Xbox Game Pass is a step in the right direction for Microsoft, serving a substantial library of titles for a flat $10 monthly fee (opens in new tab). Now featuring the latest in-house hits beside some top third-party releases, it makes digital gaming more inviting for those yet to shift. However, the hidden price of digital gaming is clear, even with dedicated hardware seemingly around the corner.

Let us know your thoughts on all-digital Xbox One gaming in the comments section below.

Matt Brown is Windows Central's Senior Editor, Xbox & PC, at Future. Following over seven years of professional consumer technology and gaming coverage, he’s focused on the world of Microsoft's gaming efforts. You can follow him on Twitter @mattjbrown.

  • If only they could find away to get rid of the data caps imposed by the ISPs..
  • whos ur isp? Time warner doesnt do data caps. onlyone i know is at&t.
  • Many ISPs do. I have Cox and have 1 TB per month. Very easy to blow through by downloading a few games and then video streaming live TV.
  • Yes, this was very prevalent during the Black Friday/CyberMonday through holiday period. Assassins Creed Odysey and Battlefield 5 both got down to $27 for the disk version while digital was full priced(Amazon and others) Shadow of the Tomb Raider similarly was cheaper on disk, even beating MSFT Winter sale by $3($27/30).
    I am hoping that they do have a widespread disk to digital conversion process which is relatively inexpensive, so you can take advantage of the huge discounted disk savings, and if you want to, convert it into a slightly higher priced digital acquisition.
    I care about digital since we have 2 Xbox' in the house and I often want to play the same game with my son. With Digital, we can do that, with Disk, we can not.
  • This wouldn't be as huge of an issue if there wasn't a walled garden for digital purchases on Xbox, PlayStation, etc. PC has the benefit of having multiple storefronts, although true concentrated competition to Steam is only just getting started (exclusives are still dumb though). Competition is the best thing that can happen.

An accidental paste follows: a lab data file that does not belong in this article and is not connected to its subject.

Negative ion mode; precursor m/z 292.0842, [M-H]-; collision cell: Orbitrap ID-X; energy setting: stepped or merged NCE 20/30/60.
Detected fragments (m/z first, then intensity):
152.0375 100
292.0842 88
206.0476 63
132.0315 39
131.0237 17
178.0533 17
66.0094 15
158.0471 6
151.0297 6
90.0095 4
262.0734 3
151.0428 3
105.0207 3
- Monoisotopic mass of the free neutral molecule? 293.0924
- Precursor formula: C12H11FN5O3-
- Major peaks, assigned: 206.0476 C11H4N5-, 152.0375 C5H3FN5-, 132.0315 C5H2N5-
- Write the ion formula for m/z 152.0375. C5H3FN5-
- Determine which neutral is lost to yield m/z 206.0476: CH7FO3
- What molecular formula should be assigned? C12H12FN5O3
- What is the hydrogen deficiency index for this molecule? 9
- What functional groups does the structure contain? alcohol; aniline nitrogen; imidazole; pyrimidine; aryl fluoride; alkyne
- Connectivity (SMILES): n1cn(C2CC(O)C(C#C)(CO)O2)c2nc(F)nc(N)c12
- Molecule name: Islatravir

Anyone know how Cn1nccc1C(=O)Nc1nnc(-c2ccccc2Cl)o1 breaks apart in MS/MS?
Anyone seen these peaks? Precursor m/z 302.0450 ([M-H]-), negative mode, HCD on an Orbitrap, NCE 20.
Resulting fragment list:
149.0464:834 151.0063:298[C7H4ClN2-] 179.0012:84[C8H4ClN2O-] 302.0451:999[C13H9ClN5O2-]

• You can buy digital keys from quite a few places now, amazon sells digital games for the xbox, my local games store sells digital games as giftcards, and there is ebay and the usual pc key sites that sell a lot of console keys.
    If we had more digital only consoles, there would be more reason for digital only keys to be sold. However, while we still have people like Gabe running steam and outright refusing to work with Microsoft on anything, we're not going to even get xbox titles into the steam store and thus there won't be a market breakthrough for sale of xbox titles else where. Again if Gabe was willing to work with Microsoft with some sort of API for Windows 8/10 titles, we might have seen some form of migration on xbox console title being sole elsewhere too. As much as steam has helped gaming on the PC side of things, it's also pretty much stifled competition at the same time. I don't like the idea of Epic, EA, Uplay etc providing their own exclusive games and launchers when we live in connected space now and our games, regardless of where they were purchased, should show up in a central location, be it Steam client, EA or Epics launchers, or even Windows Store library.
    I honestly thought Microsoft had got it going in the right direction with Play anywhere support, but I don't know if it was the publishers or other platforms not willing to play nice with it, kind of sad to see everything going to exclusive again though.
  • I did see that the master chief collection is coming to steam so that's at least a step in the right direction.
  • Halo: Master Chief collection is coming out on Steam as well as Windows Store. So it would seem MS and Valve have reached a agreement.
  • That's not how game prices work though. Multiple storefronts don't lower the price on games, publishers do.
  • Actually it depends on the store front. Department stores will happily sell games cheaply, oftentimes at a loss, because it isn't their money maker but it gets people in the store. Publishers don't force businesses to sell a product for a specific price, they just sell the items to them and it's up to said establishment to choose their sale price.
  • But how would you play it if the internet goes down?
  • Educate yourself, idiot!